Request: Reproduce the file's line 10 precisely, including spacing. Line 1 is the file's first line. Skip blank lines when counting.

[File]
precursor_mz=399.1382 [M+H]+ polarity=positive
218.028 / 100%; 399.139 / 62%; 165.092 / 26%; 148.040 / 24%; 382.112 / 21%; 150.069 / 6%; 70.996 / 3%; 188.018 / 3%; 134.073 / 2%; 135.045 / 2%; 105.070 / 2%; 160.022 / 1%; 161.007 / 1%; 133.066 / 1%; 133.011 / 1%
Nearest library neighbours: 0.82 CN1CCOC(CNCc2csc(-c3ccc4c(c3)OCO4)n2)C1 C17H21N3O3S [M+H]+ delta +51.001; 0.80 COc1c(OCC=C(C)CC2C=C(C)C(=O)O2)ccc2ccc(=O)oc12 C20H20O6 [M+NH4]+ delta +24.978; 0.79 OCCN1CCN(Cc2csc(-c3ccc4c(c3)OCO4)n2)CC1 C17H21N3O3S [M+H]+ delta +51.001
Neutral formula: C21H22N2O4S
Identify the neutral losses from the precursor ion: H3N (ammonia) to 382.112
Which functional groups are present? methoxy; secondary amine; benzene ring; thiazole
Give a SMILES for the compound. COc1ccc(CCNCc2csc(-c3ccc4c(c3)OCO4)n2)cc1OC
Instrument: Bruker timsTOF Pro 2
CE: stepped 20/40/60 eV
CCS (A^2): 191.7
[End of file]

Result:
CCS (A^2): 191.7